Healthy Deli Brings Cold-Pressed Juice to Rivington Street

By Serena Solomon on November 20, 2013 9:11am 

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 The recently opened Healthy Creations deli is providing a nutritious choice for Lower East Side residents.
Healthy Creations Deli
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LOWER EAST SIDE — Organic "superfoods" and cold-pressed juices have arrived on the eastern end of Rivington Street — and local residents are excited to have a healthier option nearby, the owner of a new deli said.

Healthy Creations opened at Rivington and Pitt streets last month, offering wholesome options including a juice, salad and nut bar, gluten-free breads and shelves of organic products, instead of the usual greasy deli fare.

"The main response I get [from customers] is, 'We are so glad you are here,'" said Izzy Zindani, 32, a second-generation deli operator who is a part owner in Healthy Creations, along with his family. "The second response is, 'This neighborhood needed this.'"

Customers have been so enthusiastic about Healthy Creations that Zindani has been flooded with suggestions for new health products and foods that meet residents' dietary restrictions, as well as requests for a machine that would allow the deli to accept food stamps.

After opening in the first week of October, Healthy Creations added items including organic almond butter, coconut milk ice cream and white mulberries, all based on requests from customers, Zindani said.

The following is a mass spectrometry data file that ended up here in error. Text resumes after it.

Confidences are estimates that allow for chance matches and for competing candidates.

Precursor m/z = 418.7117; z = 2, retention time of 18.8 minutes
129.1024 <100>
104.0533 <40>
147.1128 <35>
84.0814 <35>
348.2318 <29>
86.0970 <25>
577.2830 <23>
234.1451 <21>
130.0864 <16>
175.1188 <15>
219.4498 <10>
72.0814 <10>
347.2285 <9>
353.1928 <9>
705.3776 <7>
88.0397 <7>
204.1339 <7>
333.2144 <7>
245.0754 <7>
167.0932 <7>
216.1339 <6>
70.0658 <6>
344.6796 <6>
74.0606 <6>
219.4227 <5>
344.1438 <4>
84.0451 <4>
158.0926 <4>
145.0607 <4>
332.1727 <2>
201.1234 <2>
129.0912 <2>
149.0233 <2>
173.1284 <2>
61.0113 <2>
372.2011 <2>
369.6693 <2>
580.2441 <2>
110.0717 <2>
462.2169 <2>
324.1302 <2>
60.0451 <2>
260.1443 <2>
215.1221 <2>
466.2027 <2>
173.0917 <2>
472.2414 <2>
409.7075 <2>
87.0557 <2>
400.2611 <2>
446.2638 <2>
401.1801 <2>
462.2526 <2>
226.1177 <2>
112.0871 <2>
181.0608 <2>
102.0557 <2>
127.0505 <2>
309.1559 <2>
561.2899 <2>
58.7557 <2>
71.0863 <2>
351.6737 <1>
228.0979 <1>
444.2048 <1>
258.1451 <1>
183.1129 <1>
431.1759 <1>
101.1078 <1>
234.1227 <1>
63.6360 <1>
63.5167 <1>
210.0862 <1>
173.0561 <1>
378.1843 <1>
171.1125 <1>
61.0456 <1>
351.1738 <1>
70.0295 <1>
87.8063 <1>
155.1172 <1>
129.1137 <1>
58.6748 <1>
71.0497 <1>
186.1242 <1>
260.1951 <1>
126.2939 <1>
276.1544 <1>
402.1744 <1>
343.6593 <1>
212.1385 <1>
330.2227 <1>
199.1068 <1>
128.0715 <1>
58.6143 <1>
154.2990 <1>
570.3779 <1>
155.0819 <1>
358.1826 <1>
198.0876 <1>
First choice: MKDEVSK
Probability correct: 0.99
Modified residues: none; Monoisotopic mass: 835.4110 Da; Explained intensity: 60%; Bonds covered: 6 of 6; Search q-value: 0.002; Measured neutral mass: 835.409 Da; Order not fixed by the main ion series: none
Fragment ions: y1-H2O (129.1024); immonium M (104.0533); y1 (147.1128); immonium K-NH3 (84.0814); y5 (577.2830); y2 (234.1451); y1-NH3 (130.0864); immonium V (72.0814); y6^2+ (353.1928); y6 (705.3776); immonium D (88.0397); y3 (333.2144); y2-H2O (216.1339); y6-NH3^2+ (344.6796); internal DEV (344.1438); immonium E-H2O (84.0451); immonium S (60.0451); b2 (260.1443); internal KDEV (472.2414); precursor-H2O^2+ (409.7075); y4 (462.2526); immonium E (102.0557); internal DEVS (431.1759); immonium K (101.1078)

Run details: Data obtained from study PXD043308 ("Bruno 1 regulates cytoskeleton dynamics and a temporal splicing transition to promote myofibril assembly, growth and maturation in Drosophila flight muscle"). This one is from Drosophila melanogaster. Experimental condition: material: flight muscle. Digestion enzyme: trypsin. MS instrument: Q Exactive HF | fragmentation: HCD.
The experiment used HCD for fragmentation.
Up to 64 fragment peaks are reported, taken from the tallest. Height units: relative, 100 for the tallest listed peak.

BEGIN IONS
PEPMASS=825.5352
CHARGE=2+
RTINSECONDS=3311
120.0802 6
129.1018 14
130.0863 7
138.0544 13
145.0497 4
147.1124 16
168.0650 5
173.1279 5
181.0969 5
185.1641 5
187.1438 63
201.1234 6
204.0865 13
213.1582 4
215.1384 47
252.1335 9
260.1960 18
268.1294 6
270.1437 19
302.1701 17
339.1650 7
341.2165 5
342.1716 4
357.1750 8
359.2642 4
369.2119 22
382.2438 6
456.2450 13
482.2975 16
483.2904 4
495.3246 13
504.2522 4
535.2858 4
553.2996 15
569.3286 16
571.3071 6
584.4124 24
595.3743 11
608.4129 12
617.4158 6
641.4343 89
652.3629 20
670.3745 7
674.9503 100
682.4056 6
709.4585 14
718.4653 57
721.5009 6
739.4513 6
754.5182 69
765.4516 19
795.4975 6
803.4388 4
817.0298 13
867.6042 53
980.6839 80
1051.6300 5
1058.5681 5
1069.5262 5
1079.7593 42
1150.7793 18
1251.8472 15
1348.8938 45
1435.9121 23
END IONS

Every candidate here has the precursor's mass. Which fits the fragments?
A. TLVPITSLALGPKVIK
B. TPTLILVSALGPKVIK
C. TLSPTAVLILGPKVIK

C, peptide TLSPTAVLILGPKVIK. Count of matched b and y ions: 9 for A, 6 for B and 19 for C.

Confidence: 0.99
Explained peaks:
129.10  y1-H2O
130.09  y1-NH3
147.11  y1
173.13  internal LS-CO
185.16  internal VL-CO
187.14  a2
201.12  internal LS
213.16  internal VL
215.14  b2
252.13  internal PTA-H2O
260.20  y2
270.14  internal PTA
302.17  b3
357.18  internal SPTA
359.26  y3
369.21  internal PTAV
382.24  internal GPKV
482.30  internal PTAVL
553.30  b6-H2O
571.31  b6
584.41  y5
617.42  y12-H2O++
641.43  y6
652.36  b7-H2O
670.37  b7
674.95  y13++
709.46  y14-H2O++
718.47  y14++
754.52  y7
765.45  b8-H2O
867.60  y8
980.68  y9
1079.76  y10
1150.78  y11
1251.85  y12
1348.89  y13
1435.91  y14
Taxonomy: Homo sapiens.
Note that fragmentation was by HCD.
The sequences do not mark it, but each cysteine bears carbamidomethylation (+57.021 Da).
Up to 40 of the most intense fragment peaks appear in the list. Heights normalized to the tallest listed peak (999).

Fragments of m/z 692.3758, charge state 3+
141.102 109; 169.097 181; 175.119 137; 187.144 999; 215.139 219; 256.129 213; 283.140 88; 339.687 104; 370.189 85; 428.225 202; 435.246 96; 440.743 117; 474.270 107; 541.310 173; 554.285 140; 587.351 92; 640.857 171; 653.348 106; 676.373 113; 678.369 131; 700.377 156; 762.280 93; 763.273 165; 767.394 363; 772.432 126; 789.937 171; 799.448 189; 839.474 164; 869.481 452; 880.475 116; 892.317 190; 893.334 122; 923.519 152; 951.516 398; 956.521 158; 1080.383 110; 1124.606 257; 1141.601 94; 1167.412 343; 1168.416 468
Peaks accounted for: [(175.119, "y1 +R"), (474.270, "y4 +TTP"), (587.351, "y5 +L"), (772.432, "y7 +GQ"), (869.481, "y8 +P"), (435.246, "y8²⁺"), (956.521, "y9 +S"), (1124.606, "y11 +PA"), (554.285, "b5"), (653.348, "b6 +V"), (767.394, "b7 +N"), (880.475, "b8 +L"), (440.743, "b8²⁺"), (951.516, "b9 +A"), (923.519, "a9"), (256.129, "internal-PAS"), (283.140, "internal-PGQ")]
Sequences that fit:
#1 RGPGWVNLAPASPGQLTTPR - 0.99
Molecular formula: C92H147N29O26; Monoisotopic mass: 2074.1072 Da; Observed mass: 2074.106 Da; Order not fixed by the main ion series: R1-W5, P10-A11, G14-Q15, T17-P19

"I suggested the while mulberries," said Health Creations customer Hector Codero, 40, a real estate broker who grew up on the Lower East Side.

Codero said he first saw the berries on TV show "Dr. Oz," where they were said to reduce the body's absorption of sugar.

"[The store] is a great thing to have in the neighborhood," said Codero, who picked up some dragon fruit and 10 ounces of pure Acai juice recently. "What is the closest thing to it — Whole Foods?"

"I'm 40 now and I have a daughter to think about," he added, explaining why he wants to stay healthy.

Customers have also requested an Electronic Benefits Transfer (EBT) machine, which would allow those who use food stamps to shop at the store.

"A lot of these people do have food stamps and want to buy [these products], but at the moment they can't," Zindani said. He is working on getting an EBT machine within the next two to three months.

Zindani said he works to keep prices as low as he can, with a 16-ounce cold-pressed juice made on the spot from mostly organic fruit going for $5, several dollars less than they would cost at local cafes like Liquiteria.

Zindani first saw how a healthy deli could operate when he was 17 and worked on the Upper West Side, "where the health community was," Zindani said. 

"I was always intrigued by that — their shot of wheatgrass, their oatmeal instead of egg, bacon and cheese," Zindani said. "I thought, let's give the community here something they could feel healthy about."

Zindani's family owns the more traditional New York Grill and Deli two doors down, but Zindani said he wanted to open a store that would provide more nutritious choices. He was also motivated by his own efforts to get in shape, after struggling with his weight and being nicknamed "Penguin" as a teenager.

"I really had to change my ways," he said, recalling that he used to eat junk food from the shelves while helping his father at the family's first deli near the South Street Seaport.

"As a parent, I would rather you give your kid a quarter pound of almonds than a greasy pack of potato chips," he said.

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